Health

The Health Care Disaster In Texas Has Created A Human Rights Crisis

CREDIT: AP Photo/Tamir Kalifa

Abortion rights advocates march to protest restrictions in Texas

Over the past several years, Texas has provided a particularly stark example of what can happens when states decimate their network of women’s health providers. Determined to limit access to abortion, conservative lawmakers there have pursued catastrophic policies that are contributing to human rights violations, according to the Latina activists who are now fighting back.

The Lone Star State has made frequent headlines for unraveling its family planning network, defunding Planned Parenthood, passing harsh restrictions on abortion, and shutting down health clinics. Although the conflict is often framed solely in terms of abortion, closing Texas’ clinics has also severely limited access to other forms of reproductive health care, like regular check-ups.

The situation has become particularly dire for the impoverished immigrant communities living in rural parts of the state, many of whom have been locked out of affordable health care altogether. With barriers to transportation and limited financial resources, the Latina women who live in Texas’ Rio Grande Valley — a border community with disproportionately high rates of poverty and uninsurance — are being forced to go without the essential medical services they need.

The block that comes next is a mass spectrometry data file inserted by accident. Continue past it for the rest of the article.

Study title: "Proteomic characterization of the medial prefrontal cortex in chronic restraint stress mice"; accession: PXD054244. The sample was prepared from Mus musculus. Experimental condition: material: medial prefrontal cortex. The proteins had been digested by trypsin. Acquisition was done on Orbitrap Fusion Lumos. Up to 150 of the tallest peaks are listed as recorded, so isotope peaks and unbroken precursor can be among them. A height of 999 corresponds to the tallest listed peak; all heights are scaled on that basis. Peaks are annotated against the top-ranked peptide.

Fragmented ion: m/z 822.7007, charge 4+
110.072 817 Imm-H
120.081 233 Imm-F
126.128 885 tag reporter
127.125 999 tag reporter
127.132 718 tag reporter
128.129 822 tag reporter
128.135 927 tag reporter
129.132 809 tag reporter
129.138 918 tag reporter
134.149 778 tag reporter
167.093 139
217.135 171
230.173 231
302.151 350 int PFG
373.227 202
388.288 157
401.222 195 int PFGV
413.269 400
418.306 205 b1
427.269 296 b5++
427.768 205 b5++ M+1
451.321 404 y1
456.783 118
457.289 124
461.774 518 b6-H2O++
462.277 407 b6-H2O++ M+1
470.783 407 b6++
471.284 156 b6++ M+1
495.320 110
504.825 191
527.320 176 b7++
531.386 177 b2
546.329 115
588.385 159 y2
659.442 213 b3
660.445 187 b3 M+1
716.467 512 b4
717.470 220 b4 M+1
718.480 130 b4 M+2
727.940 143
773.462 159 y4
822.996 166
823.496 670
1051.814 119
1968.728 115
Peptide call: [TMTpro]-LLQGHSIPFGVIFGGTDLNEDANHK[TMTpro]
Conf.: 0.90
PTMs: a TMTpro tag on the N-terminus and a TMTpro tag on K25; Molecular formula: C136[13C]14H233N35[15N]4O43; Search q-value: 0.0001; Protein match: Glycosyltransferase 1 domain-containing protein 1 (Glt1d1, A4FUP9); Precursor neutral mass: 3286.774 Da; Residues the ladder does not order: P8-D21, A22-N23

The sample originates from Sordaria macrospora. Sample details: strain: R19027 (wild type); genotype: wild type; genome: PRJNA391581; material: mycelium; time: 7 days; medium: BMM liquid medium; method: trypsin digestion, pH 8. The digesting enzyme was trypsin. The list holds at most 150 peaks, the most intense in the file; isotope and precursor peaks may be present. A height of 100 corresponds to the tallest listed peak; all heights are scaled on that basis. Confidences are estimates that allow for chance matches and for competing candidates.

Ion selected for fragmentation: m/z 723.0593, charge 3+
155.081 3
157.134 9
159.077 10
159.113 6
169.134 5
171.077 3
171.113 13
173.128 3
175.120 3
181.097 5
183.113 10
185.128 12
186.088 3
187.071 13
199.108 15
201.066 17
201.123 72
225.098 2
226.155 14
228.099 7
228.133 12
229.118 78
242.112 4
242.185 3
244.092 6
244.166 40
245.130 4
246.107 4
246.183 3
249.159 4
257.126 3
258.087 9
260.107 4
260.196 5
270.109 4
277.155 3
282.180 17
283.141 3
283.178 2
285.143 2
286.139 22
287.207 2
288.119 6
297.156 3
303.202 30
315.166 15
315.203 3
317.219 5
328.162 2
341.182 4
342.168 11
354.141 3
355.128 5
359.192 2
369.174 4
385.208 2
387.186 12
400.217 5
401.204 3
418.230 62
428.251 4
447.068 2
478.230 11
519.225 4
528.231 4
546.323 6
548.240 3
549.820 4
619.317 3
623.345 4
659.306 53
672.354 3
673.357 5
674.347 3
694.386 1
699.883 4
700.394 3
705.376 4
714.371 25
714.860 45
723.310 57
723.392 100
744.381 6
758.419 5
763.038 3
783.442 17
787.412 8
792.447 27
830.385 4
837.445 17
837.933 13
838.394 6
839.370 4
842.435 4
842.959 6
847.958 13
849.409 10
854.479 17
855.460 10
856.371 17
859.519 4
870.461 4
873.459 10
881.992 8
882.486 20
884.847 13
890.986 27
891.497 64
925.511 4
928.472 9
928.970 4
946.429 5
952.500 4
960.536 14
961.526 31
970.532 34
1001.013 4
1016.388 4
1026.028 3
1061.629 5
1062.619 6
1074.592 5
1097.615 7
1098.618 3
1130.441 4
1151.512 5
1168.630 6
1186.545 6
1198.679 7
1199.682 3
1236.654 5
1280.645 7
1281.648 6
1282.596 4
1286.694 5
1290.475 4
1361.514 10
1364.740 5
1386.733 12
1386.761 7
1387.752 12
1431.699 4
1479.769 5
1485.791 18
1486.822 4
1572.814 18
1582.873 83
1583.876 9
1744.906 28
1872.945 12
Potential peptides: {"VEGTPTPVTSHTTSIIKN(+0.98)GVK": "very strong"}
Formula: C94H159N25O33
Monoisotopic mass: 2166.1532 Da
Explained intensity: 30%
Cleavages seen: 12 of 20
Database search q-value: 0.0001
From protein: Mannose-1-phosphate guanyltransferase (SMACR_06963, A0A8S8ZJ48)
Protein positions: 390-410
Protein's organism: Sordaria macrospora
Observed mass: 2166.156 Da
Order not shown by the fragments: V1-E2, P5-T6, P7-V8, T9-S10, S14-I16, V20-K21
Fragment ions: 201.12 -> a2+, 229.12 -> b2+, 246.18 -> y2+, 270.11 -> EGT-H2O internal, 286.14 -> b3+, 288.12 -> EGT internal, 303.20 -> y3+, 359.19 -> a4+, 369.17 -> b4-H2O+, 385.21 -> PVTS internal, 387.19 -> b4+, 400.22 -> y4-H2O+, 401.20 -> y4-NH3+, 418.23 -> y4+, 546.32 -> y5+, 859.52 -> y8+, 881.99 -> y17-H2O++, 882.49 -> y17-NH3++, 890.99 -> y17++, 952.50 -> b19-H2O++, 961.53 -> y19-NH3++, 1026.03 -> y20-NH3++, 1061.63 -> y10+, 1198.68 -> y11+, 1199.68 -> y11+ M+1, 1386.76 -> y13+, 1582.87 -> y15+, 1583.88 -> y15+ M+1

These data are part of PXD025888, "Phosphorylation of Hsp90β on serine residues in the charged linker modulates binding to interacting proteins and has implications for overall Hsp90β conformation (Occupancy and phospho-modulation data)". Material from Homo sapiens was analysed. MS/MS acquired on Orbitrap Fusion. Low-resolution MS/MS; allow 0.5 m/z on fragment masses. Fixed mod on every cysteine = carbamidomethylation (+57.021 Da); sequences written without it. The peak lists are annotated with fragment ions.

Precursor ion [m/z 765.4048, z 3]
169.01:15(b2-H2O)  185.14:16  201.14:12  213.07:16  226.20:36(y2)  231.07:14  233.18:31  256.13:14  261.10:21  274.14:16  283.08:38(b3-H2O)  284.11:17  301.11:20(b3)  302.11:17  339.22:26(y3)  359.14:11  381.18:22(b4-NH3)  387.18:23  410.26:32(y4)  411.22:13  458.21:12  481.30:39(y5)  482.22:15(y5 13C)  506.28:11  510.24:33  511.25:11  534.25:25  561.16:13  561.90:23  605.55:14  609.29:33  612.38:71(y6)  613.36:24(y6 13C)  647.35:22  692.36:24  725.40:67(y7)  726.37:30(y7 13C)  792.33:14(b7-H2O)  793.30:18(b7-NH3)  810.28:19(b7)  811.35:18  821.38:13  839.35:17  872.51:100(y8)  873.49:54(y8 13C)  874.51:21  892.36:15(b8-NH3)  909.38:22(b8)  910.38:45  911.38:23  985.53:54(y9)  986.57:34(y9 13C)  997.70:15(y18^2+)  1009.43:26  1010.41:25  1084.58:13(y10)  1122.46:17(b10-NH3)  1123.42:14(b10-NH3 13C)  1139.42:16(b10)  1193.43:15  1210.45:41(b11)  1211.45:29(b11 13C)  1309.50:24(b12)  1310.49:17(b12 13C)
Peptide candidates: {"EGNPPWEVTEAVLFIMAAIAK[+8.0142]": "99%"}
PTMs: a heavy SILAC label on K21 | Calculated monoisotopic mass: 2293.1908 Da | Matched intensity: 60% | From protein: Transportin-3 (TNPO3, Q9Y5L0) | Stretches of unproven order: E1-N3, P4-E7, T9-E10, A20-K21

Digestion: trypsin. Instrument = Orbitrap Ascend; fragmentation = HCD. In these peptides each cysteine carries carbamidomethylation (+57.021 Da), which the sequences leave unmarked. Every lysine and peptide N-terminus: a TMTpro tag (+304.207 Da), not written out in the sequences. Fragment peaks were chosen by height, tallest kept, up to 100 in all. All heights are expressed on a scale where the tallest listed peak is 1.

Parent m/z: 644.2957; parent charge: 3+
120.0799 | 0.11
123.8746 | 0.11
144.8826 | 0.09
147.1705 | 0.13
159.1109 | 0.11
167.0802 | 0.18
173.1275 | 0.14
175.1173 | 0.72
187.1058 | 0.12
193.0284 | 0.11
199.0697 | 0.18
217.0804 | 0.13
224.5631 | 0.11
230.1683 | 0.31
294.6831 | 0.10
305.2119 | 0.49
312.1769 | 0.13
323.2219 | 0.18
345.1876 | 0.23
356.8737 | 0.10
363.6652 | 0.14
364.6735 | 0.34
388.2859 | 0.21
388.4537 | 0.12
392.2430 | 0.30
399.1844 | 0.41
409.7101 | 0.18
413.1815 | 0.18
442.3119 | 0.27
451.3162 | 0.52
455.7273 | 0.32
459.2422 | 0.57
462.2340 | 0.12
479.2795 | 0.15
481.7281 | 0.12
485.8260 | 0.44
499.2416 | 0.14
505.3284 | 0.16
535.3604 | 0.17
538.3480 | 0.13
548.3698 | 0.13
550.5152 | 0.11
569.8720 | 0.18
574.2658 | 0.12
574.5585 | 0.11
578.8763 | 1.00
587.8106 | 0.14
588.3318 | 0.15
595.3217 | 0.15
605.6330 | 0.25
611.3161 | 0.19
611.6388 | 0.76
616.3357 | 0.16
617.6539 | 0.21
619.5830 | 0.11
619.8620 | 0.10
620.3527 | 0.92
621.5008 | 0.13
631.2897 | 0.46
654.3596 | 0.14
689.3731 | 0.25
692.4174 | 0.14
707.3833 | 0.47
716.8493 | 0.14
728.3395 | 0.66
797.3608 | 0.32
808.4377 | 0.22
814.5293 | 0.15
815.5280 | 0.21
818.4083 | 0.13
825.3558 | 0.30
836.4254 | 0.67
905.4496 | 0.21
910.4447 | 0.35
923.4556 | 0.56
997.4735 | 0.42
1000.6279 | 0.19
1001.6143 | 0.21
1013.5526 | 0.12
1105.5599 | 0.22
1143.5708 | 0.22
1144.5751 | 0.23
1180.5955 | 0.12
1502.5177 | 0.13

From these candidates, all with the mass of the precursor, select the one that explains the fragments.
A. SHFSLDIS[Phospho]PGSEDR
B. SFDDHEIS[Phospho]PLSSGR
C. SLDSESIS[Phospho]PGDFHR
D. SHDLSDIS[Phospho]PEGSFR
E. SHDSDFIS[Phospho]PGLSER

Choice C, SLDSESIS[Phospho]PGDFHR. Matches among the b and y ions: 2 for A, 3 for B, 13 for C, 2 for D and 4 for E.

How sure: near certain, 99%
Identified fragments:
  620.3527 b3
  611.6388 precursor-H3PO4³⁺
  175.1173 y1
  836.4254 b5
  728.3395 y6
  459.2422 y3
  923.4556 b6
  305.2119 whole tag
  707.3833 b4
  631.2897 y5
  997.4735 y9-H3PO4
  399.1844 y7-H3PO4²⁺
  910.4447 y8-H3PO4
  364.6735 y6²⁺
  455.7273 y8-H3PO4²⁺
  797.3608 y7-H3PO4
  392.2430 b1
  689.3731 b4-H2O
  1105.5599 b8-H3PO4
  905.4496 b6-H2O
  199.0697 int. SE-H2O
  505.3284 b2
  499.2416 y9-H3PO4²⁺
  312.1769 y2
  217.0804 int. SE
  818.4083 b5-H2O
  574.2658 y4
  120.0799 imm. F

This week, they got a chance to spread the word. Twenty residents of the Rio Grande Valley who have been directly affected by the current barriers to health care testified before a global human rights panel on Monday, detailing how Texas lawmakers have prevented them from accessing birth control, cancer screenings, and abortion care.

“We wanted to create a space where women could share their stories publicly — many of them, for the first time. It was a really powerful day,” Ana Rodriguez DeFrates, the Texas director for policy and advocacy at the National Latina Institute for Reproductive Health (NLIRH), one of the organizations that spearheaded Monday’s event, told ThinkProgress.